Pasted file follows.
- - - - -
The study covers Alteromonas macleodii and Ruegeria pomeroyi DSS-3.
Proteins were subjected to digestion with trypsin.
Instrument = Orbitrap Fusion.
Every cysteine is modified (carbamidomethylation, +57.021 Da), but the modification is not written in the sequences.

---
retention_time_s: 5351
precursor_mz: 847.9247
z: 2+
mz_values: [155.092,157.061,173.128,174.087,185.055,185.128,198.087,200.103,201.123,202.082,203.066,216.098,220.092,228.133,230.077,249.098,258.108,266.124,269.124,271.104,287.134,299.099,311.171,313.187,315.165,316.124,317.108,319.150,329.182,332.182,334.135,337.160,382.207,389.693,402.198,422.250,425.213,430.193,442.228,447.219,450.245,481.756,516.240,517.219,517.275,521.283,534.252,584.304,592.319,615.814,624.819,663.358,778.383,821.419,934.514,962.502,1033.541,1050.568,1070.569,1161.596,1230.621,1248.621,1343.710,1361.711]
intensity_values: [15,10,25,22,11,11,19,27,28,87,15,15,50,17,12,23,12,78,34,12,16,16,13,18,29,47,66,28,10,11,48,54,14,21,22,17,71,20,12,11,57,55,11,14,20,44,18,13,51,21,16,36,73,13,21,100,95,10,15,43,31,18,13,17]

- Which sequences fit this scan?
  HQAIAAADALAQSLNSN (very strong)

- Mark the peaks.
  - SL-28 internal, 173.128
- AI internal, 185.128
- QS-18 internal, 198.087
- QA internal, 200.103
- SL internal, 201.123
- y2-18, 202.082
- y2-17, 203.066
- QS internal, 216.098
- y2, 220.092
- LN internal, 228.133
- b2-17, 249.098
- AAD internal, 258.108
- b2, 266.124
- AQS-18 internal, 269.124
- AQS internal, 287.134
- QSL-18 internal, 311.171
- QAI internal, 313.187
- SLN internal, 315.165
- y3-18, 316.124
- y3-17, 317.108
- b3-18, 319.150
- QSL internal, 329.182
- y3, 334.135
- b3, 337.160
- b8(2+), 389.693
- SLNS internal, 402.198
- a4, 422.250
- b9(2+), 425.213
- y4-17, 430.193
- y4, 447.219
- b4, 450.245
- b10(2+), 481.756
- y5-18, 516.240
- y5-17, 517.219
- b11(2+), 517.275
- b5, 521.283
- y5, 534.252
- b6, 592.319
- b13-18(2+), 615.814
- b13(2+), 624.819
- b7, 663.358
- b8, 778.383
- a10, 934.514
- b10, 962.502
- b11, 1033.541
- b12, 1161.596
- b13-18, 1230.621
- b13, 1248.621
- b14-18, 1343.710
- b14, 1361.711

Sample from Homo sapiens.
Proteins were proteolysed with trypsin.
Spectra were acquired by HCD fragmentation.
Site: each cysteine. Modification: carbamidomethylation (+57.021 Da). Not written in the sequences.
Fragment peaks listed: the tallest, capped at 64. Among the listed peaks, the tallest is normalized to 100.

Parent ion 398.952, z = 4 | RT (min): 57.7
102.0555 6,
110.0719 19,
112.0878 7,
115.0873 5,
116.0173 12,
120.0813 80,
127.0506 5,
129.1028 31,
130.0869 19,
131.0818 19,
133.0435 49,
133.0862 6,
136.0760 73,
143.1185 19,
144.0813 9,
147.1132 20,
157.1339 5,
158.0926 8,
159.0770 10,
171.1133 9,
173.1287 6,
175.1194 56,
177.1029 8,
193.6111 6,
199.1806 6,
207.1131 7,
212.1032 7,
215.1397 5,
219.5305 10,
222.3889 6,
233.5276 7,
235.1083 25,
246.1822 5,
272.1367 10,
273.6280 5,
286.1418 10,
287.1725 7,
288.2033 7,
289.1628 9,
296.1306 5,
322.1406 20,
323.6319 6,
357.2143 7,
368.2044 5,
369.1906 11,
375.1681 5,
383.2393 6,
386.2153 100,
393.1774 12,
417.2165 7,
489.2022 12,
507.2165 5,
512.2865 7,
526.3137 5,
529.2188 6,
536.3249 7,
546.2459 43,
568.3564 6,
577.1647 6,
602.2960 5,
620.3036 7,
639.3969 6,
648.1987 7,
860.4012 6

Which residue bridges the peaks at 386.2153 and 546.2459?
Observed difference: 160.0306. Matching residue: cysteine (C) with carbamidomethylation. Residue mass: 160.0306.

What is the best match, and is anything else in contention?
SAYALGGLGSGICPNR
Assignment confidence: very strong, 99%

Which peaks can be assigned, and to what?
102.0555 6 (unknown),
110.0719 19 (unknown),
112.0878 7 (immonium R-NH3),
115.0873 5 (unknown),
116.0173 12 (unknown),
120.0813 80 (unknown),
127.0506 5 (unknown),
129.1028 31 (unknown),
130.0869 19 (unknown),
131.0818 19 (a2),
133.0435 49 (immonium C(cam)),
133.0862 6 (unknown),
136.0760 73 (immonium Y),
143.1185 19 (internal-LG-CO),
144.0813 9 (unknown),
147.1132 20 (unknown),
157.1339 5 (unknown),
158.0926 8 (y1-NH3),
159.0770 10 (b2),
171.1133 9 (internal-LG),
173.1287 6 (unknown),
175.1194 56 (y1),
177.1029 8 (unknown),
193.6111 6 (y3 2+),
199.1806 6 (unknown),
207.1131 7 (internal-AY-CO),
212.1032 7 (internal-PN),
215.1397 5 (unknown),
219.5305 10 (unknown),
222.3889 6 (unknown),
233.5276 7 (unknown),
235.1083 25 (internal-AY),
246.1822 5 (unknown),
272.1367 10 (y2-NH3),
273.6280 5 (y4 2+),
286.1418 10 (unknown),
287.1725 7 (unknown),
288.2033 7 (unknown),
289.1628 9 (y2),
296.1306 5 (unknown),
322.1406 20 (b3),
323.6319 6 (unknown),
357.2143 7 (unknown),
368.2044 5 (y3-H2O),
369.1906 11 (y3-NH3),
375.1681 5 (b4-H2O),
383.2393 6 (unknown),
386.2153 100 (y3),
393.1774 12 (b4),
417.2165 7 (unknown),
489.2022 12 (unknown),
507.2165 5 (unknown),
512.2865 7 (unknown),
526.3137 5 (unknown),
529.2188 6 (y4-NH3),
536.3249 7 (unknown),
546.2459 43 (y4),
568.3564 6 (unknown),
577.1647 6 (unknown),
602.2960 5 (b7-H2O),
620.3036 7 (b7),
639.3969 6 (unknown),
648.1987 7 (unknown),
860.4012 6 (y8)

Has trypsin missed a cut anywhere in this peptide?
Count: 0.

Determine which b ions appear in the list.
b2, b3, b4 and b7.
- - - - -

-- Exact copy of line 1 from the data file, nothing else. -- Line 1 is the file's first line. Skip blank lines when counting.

The study covers Alteromonas macleodii and Ruegeria pomeroyi DSS-3.